What do you do after you hit a disappointing shot? If you are like most golfers, you’ll try to figure out what went wrong. After a few disappointments you may even start to get mad at yourself, and the downward spiral begins.
Do you spend as much time focusing on and enjoying the good shots? Probably not. The bad news is that human nature has a tendency to keep us focused on problems and not what we do well. The good news is that you can train your brain to think and perform differently.
The first step is to stop the behavior. Acknowledge your negative reaction to the shot and then let it go. Accept that golf is a game that will offer you success and failure. As a golfer, you need to be comfortable with both.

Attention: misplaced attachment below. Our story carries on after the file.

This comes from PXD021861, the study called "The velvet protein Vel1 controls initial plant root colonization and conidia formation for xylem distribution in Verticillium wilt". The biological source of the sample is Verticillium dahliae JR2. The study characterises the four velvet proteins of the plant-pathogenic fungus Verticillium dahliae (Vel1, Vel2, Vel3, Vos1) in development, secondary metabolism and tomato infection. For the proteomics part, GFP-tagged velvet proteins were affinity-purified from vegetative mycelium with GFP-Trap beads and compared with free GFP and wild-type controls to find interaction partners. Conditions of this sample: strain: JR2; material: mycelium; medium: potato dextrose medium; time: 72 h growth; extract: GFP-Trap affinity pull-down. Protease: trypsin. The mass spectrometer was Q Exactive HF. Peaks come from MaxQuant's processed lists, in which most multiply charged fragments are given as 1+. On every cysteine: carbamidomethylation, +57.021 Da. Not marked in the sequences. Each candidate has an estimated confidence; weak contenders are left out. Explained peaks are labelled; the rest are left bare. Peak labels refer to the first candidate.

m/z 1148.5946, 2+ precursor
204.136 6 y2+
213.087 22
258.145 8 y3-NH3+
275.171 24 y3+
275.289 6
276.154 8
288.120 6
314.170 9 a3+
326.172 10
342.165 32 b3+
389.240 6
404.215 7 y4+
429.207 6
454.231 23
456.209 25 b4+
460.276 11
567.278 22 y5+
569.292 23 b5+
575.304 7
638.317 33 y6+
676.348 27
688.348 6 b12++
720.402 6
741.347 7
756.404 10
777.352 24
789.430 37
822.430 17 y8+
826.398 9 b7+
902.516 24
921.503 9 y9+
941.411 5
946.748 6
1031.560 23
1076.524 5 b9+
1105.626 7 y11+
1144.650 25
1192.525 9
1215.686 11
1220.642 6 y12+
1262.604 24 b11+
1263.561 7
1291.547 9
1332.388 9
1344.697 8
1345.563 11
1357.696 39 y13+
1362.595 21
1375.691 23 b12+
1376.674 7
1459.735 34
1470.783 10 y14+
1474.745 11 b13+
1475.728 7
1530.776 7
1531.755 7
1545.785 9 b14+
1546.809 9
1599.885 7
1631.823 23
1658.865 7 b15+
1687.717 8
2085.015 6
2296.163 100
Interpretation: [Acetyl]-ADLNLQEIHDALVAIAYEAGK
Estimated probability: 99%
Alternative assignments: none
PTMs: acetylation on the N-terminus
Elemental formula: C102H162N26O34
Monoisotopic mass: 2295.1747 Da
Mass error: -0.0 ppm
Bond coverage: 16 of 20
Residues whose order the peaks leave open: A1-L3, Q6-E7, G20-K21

Next, make it your intention to focus your attention on what you do well. When you perform well, take the time to enjoy it. Allowing yourself to stay in the moment and enjoy the experience will make you much more likely to continue to perform.
The truth is, if you feel good, you will play well. If you happen to hit a shot that is not up to par, disregard it and move on. Act as if you have no idea who hit that shot!
Learn to focus your attention on what you do well and shoot lower scores.
Doug Hodges developed his expertise as a performance coach at La Costa Resort in Carlsbad, Calif. He now offers his ThinkWorkPlay programs at the Heritage Golf Club in Wake Forest and Grandover Resort in Greensboro. All golfers, from the Tour player to novice, now have the opportunity to develop the tools to unlock their potential, have more fun, and lower their scores. To learn more visit www.thinkworkplay.com.